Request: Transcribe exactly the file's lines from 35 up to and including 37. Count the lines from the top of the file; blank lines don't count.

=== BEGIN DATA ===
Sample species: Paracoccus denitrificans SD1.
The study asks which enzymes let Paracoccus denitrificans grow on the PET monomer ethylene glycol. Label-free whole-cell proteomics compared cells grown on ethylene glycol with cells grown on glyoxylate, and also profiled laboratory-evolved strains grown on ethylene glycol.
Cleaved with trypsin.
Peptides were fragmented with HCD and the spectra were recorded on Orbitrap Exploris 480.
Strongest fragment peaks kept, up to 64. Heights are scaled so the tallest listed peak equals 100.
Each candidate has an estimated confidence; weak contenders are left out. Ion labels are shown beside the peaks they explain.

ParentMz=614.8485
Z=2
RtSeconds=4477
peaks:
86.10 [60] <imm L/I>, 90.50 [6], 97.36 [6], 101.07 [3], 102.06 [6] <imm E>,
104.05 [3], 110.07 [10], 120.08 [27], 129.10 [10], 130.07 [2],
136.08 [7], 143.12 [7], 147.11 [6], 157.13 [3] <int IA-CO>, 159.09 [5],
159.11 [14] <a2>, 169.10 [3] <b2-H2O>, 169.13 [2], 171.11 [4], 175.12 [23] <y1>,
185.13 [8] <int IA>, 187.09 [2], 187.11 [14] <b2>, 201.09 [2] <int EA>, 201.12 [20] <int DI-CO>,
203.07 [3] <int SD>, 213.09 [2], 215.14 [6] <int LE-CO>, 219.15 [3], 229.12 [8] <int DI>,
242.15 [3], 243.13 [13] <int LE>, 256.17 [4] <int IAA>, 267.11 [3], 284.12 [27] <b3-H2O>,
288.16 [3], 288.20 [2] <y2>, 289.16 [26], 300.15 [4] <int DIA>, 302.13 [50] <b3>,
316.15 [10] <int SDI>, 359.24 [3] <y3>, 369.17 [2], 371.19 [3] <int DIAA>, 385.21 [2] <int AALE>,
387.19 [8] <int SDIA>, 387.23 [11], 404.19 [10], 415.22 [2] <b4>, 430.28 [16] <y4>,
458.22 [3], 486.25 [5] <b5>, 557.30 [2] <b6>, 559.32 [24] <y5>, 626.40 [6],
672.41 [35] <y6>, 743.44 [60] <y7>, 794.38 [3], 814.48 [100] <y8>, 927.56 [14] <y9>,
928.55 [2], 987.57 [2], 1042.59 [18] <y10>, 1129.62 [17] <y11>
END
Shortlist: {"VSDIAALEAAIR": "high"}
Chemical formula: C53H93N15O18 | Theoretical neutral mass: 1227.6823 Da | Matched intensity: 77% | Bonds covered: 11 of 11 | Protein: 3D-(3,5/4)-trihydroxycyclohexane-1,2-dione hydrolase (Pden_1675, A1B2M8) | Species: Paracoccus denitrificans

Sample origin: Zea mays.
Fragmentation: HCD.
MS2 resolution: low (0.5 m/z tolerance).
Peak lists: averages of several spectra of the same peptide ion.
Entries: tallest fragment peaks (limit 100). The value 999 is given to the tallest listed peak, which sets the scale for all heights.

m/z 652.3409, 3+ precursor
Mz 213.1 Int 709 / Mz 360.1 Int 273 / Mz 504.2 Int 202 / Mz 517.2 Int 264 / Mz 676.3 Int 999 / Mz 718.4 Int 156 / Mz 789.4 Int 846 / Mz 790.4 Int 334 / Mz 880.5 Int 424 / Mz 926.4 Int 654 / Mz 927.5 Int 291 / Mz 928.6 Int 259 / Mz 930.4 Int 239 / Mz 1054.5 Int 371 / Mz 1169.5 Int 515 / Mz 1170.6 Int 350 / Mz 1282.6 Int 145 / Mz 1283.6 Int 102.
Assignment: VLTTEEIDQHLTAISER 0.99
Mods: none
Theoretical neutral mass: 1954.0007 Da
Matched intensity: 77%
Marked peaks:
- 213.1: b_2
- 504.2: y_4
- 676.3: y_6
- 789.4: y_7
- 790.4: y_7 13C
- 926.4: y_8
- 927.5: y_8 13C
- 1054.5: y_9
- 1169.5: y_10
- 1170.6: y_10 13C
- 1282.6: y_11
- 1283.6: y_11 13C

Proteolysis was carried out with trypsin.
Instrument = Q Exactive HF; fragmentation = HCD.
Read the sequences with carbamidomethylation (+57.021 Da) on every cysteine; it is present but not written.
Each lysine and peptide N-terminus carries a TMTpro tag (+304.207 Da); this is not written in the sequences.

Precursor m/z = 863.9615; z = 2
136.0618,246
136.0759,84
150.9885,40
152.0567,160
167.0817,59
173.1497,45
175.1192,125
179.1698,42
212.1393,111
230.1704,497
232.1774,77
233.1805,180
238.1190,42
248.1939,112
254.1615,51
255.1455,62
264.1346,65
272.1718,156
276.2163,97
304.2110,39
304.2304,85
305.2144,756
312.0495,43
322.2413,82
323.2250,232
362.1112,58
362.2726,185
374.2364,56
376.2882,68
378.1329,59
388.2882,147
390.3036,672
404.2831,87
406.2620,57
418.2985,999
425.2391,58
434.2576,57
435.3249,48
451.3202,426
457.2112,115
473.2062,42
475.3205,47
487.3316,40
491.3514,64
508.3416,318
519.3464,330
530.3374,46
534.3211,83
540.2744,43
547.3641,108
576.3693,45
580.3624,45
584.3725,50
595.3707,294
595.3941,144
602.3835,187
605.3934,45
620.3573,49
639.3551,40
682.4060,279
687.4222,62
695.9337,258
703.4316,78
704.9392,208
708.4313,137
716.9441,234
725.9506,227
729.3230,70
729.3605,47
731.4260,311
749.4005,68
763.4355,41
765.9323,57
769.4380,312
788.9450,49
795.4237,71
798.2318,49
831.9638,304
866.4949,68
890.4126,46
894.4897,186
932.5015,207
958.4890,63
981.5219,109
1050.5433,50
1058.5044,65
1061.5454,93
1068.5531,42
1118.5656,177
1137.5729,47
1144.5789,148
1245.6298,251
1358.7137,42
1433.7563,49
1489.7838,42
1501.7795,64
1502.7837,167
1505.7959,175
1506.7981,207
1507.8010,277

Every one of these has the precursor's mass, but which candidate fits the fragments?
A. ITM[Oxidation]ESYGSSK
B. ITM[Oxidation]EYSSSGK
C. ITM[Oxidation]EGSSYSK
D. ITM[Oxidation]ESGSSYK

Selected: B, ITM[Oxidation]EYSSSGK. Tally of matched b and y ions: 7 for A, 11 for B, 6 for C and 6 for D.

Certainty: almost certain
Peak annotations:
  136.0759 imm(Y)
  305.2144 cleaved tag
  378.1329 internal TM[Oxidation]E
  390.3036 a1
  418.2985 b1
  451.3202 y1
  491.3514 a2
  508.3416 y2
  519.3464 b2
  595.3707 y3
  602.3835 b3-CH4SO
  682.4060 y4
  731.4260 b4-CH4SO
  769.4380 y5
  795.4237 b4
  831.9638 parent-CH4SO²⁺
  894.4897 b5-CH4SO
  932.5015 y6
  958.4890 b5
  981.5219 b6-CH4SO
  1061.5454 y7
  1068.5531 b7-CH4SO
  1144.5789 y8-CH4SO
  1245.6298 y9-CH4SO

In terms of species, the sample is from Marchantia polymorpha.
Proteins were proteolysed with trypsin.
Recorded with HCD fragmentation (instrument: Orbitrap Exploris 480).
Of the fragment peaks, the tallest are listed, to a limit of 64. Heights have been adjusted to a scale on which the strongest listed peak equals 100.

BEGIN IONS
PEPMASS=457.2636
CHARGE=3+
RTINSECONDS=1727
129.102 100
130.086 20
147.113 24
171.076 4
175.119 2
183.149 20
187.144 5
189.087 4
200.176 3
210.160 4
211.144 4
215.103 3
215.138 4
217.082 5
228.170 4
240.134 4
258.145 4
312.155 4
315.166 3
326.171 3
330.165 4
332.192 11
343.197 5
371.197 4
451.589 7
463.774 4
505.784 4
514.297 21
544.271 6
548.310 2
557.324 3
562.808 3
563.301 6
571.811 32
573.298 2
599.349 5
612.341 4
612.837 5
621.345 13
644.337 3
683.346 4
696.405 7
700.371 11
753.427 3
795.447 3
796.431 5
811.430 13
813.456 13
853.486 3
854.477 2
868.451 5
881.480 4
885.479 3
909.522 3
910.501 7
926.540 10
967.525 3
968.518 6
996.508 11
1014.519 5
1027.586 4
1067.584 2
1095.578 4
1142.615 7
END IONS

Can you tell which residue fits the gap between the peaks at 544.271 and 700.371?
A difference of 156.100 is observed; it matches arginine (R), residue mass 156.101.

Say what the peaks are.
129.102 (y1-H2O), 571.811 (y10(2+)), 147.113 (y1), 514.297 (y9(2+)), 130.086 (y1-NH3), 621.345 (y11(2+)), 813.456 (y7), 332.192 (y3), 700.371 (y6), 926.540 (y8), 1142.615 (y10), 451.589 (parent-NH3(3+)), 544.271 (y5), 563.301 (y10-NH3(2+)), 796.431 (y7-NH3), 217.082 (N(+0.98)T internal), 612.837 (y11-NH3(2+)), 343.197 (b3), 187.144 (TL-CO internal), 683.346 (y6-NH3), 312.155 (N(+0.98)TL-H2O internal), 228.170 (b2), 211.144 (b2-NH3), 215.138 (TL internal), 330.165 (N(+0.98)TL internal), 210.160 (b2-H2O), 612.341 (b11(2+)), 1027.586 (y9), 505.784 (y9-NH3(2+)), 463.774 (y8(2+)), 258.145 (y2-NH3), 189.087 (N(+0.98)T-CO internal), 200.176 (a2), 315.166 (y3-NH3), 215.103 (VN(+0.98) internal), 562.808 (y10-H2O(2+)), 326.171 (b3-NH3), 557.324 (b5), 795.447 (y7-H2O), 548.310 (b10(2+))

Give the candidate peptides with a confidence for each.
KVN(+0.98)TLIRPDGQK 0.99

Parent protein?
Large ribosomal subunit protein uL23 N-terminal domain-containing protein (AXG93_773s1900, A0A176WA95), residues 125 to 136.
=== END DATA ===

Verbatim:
Mods: none
Theoretical neutral mass: 1954.0007 Da
Matched intensity: 77%